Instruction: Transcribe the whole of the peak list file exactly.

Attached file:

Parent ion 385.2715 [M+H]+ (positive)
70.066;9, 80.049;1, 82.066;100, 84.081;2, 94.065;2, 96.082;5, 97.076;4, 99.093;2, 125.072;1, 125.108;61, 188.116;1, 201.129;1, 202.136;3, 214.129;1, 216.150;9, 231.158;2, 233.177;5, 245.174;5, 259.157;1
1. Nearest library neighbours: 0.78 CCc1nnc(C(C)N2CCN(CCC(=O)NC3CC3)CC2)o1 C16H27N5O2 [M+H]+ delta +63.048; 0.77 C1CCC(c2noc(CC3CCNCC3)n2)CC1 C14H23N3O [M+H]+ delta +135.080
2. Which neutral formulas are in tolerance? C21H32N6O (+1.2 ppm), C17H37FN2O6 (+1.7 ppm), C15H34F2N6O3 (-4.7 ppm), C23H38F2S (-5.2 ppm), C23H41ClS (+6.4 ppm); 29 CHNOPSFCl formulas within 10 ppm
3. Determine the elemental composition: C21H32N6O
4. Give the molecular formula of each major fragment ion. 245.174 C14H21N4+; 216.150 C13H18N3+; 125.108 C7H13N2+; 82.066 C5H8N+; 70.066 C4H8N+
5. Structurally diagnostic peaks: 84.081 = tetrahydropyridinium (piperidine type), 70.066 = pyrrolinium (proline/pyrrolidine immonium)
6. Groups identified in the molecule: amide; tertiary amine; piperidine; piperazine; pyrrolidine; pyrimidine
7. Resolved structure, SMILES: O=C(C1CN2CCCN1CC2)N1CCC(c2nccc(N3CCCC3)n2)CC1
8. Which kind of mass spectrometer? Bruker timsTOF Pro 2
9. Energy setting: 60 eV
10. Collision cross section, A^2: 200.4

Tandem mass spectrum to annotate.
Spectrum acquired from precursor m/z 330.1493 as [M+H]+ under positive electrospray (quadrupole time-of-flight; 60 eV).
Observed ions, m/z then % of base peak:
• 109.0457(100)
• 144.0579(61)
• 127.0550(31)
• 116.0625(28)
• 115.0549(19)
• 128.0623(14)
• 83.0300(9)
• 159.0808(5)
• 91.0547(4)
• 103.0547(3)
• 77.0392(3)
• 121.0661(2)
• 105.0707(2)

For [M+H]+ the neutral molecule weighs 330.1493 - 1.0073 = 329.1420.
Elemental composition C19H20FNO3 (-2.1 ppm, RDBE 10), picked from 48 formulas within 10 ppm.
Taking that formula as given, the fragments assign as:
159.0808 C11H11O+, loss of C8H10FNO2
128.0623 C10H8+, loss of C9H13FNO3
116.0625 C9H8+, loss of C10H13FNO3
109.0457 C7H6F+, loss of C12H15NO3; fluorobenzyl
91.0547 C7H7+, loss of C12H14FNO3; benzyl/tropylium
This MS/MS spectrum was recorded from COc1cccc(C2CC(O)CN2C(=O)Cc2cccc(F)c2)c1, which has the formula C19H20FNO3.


Parent ion 385.2715 [M+H]+ (positive)
70.066;9, 80.049;1, 82.066;100, 84.081;2, 94.065;2, 96.082;5, 97.076;4, 99.093;2, 125.072;1, 125.108;61, 188.116;1, 201.129;1, 202.136;3, 214.129;1, 216.150;9, 231.158;2, 233.177;5, 245.174;5, 259.157;1
1. Nearest library neighbours: 0.78 CCc1nnc(C(C)N2CCN(CCC(=O)NC3CC3)CC2)o1 C16H27N5O2 [M+H]+ delta +63.048; 0.77 C1CCC(c2noc(CC3CCNCC3)n2)CC1 C14H23N3O [M+H]+ delta +135.080
2. Which neutral formulas are in tolerance? C21H32N6O (+1.2 ppm), C17H37FN2O6 (+1.7 ppm), C15H34F2N6O3 (-4.7 ppm), C23H38F2S (-5.2 ppm), C23H41ClS (+6.4 ppm); 29 CHNOPSFCl formulas within 10 ppm
3. Determine the elemental composition: C21H32N6O
4. Give the molecular formula of each major fragment ion. 245.174 C14H21N4+; 216.150 C13H18N3+; 125.108 C7H13N2+; 82.066 C5H8N+; 70.066 C4H8N+
5. Structurally diagnostic peaks: 84.081 = tetrahydropyridinium (piperidine type), 70.066 = pyrrolinium (proline/pyrrolidine immonium)
6. Groups identified in the molecule: amide; tertiary amine; piperidine; piperazine; pyrrolidine; pyrimidine
7. Resolved structure, SMILES: O=C(C1CN2CCCN1CC2)N1CCC(c2nccc(N3CCCC3)n2)CC1
8. Which kind of mass spectrometer? Bruker timsTOF Pro 2
9. Energy setting: 60 eV
10. Collision cross section, A^2: 200.4

Tandem mass spectrum to annotate.
Spectrum acquired from precursor m/z 330.1493 as [M+H]+ under positive electrospray (quadrupole time-of-flight; 60 eV).
Observed ions, m/z then % of base peak:
• 109.0457(100)
• 144.0579(61)
• 127.0550(31)
• 116.0625(28)
• 115.0549(19)
• 128.0623(14)
• 83.0300(9)
• 159.0808(5)
• 91.0547(4)
• 103.0547(3)
• 77.0392(3)
• 121.0661(2)
• 105.0707(2)

For [M+H]+ the neutral molecule weighs 330.1493 - 1.0073 = 329.1420.
Elemental composition C19H20FNO3 (-2.1 ppm, RDBE 10), picked from 48 formulas within 10 ppm.
Taking that formula as given, the fragments assign as:
159.0808 C11H11O+, loss of C8H10FNO2
128.0623 C10H8+, loss of C9H13FNO3
116.0625 C9H8+, loss of C10H13FNO3
109.0457 C7H6F+, loss of C12H15NO3; fluorobenzyl
91.0547 C7H7+, loss of C12H14FNO3; benzyl/tropylium
This MS/MS spectrum was recorded from COc1cccc(C2CC(O)CN2C(=O)Cc2cccc(F)c2)c1, which has the formula C19H20FNO3.